In collaboration with Scott Gregory, we helped protect his 205 acres in Mason County with a conservation easement. His land features a bog and wetland complex with orchids and carnivorous plants. There is also an inundated shrub-swamp—a habitat generally found more to the south. Its protection will support climate resilience for the unique plants and wildlife that depend on this habitat type. The property also features steep hills forested with native hardwoods. Protecting these in perpetuity will ensure improved water quality of the Swan Creek headwaters. A Clean Water Program 319 grant funded the purchase of the easement.
Expanded the Cok Conservation Easement
Stu Cok and his family added 63 acres to their existing 124-acre conservation easement. The project was supported with funds from a grant from Trout Unlimited, through a Clean Water grant from the state. The goal of the grant was to protect and improve the Rogue River watershed’s water quality. This additional land does that in spades, protecting two additional lakes along a tributary of the Rogue and their associated wetlands. Stu and his family exercise high-quality, sustainable forest management on the uplands surrounding the waterways. A key part of their timber management is protecting the wetlands and streams from any adverse effects. The easement will allow them to continue to use and manage the property in this way!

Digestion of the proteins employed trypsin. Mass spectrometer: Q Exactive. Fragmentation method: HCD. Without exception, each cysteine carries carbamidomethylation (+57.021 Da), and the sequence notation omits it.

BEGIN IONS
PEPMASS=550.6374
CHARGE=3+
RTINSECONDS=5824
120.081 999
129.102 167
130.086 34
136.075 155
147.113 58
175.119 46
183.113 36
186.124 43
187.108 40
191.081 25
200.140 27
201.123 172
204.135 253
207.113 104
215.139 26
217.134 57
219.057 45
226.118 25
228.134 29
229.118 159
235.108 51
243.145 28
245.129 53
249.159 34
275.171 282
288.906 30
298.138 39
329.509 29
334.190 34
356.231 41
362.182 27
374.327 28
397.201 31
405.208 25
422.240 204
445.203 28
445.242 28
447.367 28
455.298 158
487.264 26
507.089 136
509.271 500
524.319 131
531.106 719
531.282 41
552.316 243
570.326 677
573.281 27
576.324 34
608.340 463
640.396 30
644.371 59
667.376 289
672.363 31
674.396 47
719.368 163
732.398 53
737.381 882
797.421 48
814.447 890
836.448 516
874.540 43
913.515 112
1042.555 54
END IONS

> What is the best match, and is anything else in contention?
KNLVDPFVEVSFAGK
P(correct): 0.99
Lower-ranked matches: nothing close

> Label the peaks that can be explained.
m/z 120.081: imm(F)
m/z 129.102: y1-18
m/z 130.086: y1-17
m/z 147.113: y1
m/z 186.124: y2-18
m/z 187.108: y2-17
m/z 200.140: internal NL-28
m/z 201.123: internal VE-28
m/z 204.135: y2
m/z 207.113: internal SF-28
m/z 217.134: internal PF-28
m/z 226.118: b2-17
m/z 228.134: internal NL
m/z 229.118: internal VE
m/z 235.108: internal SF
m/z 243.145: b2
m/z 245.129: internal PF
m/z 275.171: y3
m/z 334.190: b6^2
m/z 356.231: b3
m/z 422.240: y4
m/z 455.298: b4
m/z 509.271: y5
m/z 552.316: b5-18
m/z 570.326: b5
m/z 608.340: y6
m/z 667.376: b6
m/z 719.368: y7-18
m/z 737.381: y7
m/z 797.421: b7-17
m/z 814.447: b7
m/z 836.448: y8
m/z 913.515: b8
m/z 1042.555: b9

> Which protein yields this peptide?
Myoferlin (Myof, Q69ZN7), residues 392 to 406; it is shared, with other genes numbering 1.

In 2020, we continued the important work of caring for the natural areas we have protected in perpetuity. In addition to monitoring hundreds of acres of land and ensuring those areas could be easily enjoyed by increasing numbers of preserve visitors, our stewardship team and volunteers advanced critical restoration work. Here’s what we accomplished together:
- Planted 1,800 trees
- Planted 27 acres of native plants
- Conducted 1 prescribed burn
- Removed invasive plants and shrubs at 6 preserves
- Monitored 733 acres across 16 nature preserves
- Monitored and maintained 11 miles of trails
Conservation Easement Stewardship